Amazing Spider-Man #7 — Writer: Dan Slott; Art: Matteo Buffagni; Colors: Marte Gracia
Spidey #3 — Writer: Robbie Thompson; Art: Nick Bradshaw; Colors: Jim Campbell and Rachelle Rosenberg
Three Spider-Man books in one week isn’t exactly a testament to Marvel’s shipping strategy, but at least they’re all very different. Spider-Man is Miles Morales in the regular Marvel universe — and he’s one of only a couple people who even remember that there was any other universe, or a Secret Wars, all because he gave the Molecule Man an old hamburger (see what kind of weird Jonathan Hickman plotting you missed if you didn’t read the mini-series?). The good news is that, with a script by Bendis and art by Sara Pichelli, he’s in his original creators’ hands, and they do a great job of making the 15-year-old Miles approachable and relatable, just another high-school student trying to juggle class, family, friends and a job… except that his job is being a superhero, and in the Avengers. That high-school setting makes the book feel like early-’60s Spidey comics, and with Peter Parker now a Tony Stark-like corporate CEO, there’s definitely room for that; Spider-Man fills it admirably, and since this is the first issue it’s a perfect jumping-on point. Amazing Spider-Man, meanwhile, follows the original guy’s adventures, and while it might be off-putting to old fans who prefer him as a Daily Bugle photog, his Parker Industries status is a logical development that acknowledges his growth as one of Marvel’s longest-running characters. Writer Slott’s been at this a long time now, and makes the combination of bad guys (Mister Negative, with a flipped Cloak and Dagger helping him), sub-plots, supporting cast, humor and adventure look easy. Artist Buffagni’s got a couple of nicely-designed pages inside, and an Alex Ross cover’s always appreciated, so this offers a decent weekly dose of arachnid superhero. The third offering, Spidey, is a flashback to Peter in high school, but pitched to a younger audience than the Miles Morales Spider-Man. That audience should appreciate creators Thompson and Bradshaw’s well-made stories, although older readers may find they’re on very familiar, well-traveled ground.
A-Force #2 — Writer: Kelly Thompson with G. Willow Wilson; Art: Jorge Molina; Colors: Laura Martin
Captain Marvel #2 — Writers: Michele Fazekas and Tara Butters; Art: Kris Anka; Colors: Matthew Wilson
Rocket Raccoon and Groot #2 — Writer: Skottie Young; Art: Filipe Andrade; Colors: Jean-Francois Beaulieu
The Vision #4 — Writer: Tom King; Art: Gabriel Hernandez Walta; Colors: Jordie Bellaire
Howard the Duck #4 — Writer: Chip Zdarsky; Pencils/Colors: Joe Quinones; Inks: Joe Rivera with Rick Magyar
Invincible Iron Man #6 — Writer: Brian Michael Bendis; Art: Mike Deodato; Colors: Frank Martin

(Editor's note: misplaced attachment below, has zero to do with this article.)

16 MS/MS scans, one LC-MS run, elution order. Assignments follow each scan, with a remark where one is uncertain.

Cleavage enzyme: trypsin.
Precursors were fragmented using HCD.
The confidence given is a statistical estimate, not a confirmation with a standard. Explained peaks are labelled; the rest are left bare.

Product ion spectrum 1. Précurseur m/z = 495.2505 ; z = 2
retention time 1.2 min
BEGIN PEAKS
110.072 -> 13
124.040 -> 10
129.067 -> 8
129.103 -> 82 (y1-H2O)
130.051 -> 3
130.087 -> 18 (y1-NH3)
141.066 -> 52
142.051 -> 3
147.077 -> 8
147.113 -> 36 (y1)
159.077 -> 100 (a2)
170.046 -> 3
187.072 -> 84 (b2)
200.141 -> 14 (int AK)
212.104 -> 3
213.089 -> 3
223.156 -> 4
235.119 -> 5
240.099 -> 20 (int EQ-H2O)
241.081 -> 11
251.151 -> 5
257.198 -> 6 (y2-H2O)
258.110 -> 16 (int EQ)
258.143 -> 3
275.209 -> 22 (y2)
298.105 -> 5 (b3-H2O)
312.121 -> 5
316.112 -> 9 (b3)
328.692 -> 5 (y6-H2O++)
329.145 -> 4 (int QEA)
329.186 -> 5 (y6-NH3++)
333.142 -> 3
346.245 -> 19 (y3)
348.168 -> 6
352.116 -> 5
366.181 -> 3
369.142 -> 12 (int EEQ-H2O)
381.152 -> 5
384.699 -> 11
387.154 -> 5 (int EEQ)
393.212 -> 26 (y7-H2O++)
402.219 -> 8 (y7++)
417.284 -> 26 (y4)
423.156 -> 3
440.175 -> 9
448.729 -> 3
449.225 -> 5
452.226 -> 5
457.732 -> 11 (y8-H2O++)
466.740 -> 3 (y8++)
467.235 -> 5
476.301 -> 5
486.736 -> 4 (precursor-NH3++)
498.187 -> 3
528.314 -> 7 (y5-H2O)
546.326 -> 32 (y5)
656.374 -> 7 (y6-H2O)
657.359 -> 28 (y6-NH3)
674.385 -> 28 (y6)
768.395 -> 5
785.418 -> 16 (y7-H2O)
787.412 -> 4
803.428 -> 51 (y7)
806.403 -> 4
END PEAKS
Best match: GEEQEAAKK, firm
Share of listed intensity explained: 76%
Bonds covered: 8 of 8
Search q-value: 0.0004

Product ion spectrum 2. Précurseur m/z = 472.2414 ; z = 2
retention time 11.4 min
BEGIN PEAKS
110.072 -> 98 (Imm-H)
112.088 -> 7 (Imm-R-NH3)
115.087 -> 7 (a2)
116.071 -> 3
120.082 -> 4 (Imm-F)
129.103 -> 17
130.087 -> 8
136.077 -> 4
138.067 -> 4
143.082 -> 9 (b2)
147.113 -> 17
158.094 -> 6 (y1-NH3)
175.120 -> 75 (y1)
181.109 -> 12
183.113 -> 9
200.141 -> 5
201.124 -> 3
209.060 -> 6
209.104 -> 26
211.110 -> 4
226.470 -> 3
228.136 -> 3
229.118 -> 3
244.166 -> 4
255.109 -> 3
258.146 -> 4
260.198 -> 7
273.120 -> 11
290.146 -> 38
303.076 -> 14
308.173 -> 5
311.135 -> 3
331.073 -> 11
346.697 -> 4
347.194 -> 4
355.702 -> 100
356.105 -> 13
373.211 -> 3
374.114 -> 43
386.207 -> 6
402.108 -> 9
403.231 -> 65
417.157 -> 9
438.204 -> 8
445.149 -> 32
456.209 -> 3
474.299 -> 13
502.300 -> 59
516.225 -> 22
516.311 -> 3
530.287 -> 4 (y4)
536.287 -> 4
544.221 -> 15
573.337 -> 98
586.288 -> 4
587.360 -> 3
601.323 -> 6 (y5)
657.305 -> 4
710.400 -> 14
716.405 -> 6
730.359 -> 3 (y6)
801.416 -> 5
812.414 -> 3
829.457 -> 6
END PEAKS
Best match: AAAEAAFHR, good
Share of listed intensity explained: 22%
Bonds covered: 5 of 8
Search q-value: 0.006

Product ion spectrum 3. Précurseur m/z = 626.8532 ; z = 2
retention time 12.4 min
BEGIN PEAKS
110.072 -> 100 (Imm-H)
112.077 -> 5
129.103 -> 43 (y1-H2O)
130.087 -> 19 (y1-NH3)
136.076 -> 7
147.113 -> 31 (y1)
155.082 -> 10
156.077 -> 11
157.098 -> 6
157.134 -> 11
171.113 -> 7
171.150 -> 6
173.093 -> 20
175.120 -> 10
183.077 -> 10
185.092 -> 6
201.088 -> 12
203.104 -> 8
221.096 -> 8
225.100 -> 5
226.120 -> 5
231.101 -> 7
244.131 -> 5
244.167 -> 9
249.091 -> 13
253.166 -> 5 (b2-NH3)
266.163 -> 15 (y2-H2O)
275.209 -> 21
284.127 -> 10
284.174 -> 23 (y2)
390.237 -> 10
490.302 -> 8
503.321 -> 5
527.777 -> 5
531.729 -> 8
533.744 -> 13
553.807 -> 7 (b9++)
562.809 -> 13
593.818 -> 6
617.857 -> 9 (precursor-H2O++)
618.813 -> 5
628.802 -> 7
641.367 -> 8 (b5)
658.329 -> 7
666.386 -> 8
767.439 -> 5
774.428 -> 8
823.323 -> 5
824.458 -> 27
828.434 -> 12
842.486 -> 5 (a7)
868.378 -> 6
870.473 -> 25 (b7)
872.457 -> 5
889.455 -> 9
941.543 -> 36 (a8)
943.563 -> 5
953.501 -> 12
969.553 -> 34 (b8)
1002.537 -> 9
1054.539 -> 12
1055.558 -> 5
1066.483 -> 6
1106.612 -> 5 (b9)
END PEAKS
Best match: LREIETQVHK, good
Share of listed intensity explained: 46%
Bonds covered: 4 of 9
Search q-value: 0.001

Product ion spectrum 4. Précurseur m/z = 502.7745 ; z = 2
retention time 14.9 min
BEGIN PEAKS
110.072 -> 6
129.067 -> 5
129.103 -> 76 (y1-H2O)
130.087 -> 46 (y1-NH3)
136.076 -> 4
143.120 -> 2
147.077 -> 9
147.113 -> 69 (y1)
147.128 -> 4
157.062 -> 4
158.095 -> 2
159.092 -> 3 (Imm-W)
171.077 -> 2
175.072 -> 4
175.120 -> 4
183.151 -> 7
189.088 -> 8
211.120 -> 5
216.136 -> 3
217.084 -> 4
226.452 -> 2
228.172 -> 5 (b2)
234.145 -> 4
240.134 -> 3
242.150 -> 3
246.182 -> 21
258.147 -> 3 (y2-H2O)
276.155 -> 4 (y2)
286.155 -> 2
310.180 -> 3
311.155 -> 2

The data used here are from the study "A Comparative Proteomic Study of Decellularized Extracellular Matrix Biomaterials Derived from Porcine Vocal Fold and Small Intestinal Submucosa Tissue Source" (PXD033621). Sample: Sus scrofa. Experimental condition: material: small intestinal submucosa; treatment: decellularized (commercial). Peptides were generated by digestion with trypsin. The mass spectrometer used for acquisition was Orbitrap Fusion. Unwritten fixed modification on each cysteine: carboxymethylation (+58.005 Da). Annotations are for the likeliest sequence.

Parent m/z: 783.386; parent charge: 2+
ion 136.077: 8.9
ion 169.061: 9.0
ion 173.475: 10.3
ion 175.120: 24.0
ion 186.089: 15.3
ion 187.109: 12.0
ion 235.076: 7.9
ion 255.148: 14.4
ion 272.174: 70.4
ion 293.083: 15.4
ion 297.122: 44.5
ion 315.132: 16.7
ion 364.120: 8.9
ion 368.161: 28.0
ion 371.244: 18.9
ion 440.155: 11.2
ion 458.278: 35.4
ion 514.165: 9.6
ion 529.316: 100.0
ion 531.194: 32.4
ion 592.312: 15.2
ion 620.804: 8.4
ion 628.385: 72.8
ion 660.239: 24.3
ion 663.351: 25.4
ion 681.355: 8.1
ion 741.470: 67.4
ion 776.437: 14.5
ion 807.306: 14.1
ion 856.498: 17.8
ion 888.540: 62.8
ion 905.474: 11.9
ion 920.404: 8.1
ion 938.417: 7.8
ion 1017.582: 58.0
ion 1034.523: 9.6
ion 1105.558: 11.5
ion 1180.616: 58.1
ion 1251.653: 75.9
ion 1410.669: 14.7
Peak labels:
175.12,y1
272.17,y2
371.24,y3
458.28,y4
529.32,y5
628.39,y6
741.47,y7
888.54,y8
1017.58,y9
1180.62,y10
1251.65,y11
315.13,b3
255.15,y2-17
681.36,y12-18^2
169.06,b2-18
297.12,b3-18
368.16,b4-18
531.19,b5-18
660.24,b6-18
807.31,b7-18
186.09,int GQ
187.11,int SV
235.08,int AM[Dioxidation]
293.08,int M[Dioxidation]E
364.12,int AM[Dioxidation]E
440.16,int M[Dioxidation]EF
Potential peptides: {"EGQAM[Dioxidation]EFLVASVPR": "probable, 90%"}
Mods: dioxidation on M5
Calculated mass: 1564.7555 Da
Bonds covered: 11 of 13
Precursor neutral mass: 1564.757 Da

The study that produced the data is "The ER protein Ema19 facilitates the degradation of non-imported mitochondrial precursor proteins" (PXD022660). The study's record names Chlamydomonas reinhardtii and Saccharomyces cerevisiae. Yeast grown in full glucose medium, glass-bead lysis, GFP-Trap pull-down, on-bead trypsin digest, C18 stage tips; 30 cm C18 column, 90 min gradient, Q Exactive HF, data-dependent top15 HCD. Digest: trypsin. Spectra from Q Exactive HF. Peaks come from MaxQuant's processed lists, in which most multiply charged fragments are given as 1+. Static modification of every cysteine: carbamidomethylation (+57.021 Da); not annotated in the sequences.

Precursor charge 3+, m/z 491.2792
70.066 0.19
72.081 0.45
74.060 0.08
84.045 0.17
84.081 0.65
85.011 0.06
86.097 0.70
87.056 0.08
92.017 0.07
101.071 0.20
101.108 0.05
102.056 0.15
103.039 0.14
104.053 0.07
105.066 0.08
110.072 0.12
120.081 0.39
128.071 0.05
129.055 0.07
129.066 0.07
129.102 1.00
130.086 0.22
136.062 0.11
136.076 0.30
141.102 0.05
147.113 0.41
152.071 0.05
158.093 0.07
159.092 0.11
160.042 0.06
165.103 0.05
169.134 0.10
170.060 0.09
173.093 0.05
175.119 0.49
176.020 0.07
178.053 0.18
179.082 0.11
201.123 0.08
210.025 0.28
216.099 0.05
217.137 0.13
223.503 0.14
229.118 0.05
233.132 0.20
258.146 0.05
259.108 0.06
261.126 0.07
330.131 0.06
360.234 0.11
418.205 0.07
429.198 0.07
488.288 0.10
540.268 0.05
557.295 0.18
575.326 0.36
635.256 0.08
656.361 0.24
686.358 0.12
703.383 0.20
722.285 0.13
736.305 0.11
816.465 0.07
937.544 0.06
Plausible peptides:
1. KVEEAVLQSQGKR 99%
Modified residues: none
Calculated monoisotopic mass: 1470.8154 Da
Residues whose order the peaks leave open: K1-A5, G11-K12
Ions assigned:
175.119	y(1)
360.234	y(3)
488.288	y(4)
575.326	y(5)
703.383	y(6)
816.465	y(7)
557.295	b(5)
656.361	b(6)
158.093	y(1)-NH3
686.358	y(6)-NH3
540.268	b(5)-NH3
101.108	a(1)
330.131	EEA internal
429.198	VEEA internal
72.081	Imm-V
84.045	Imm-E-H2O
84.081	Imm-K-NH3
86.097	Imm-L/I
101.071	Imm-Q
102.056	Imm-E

The rest of the Marvel books (it was a big week…) — Deadpool and the Mercs for Money is the only first issue, but it’s really just a continuation of the regular title, following the same plot involving Wade franchising his mercenary business to a number of other superpowered opportunists, all of whom end up in a plot involving chasing after a mysterious crate. If you like Deadpool books, and haven’t exhausted your income on all the others Marvel’s producing, it’s perfectly fine — Bunn’s written his adventures quite a bit (he and Gerry Duggan seem to be the go-to Dead-head writers on the character right now — and it even includes a full reprint of the Peter-Parker-in-high-school Spidey #1, at no extra charge. A-Force #2 is an improvement over the first issue, largely because it’s got a lot less Secret Wars-ish backstory to explain this time, and so can commence with the adventuring and the relationship-building among its group of female heroes. Good-looking art from Molina, and the chance to see the newcomer Singularity bring together She-Hulk, Medusa, Nico from Runaways, Captain Marvel and Dazzler, and have their personalities bounce off of one another, make this a worthwhile read. Captain Marvel, in her own book, continues to be briskly-told sf, as Carol and Alpha Flight, manning an orbiting space station with a mission to defend Earth from the unknown, investigate a mysterious derelict spaceship ( a set-up which, as Carol herself acknowledges, never ends well…). Rocket Raccoon and Groot is the middle of a three-part story involving the woody partner searching for the furry one, and recounting his adventures to a planetary dictator who may or may not be a brainwashed Rocket; as with the previous issue, it might seem kind of dark and static to new readers, but the set-up allows Young to cover a lot of narrative ground in a short time, and as a change of pace it’s fine — especially since the what-happens-next cover advertising next month’s issue looks to have the duo back to their regular slapstick-space-adventure form. Scarlet Witch, behind a striking cover by David Aja, has Wanda in Ireland, trying to track down some darkly-intentioned rogue magic; the Irish scenes are all drawn by guest artist Steve Dillon (a logical choice, since he has a native’s knack for scenes set on the Emerald Isle), while the last few pages, which provide a bridge into the next issue, are by the more-impressionistic Chris Visions. Speaking of Visions… Vision #4 continues to enhance this series’s reputation as the best current comic you aren’t reading, as Tom King keeps spinning his creepy, quiet suburban horror story about the title character’s robot family and the unintentional grief they bring to their neighbors, with the tension going up considerably, and tragically, in the last few pages. If you haven’t tried it yet, this issue isn’t a bad place to start — and it’s good enough to bring new readers back for more, and build the wider readership it deserves. Howard the Duck’s another comic that could use a bigger audience: writer Chip Zdarsky’s got the title fowl enmeshed in a story involving Galactus, the Silver Surfer, the Guardians of the Galaxy and other cosmic characters, and while it doesn’t have the unique philosophical resonance of the original Steve Gerber stories, it’s got its own off-kilter, snarky charm, with its weary, put-upon hero who just wants to be left alone, but somehow always winds up having to save the day. Jason Aaron’s treating Doctor Strange much like he did his first volume of Thor a couple of years ago, by having him face a multiverse-conquering, formidable foe over the first dozen or so issues of the comic. Here, things look very bad for our hero and magic in general (as they generally do at the halfway point of a story like this), but it’s a well-constructed tale, and as always the Chris Bachalo art is a considerable reward for the reader’s interest. That leaves Iron Man, which is mostly a transition story after the book’s first five issues, setting up Rhodey versus ninjas in Japan, and involving a long conversation between Tony Stark, his new love interest (no, not Mary Jane Watson…), and the new version of Doctor Doom at a waffle house: exactly the kind of scene that Bendis excels at (and Deodato’s the rare artist who’s good at both the conversational bits and the more-standard action scenes).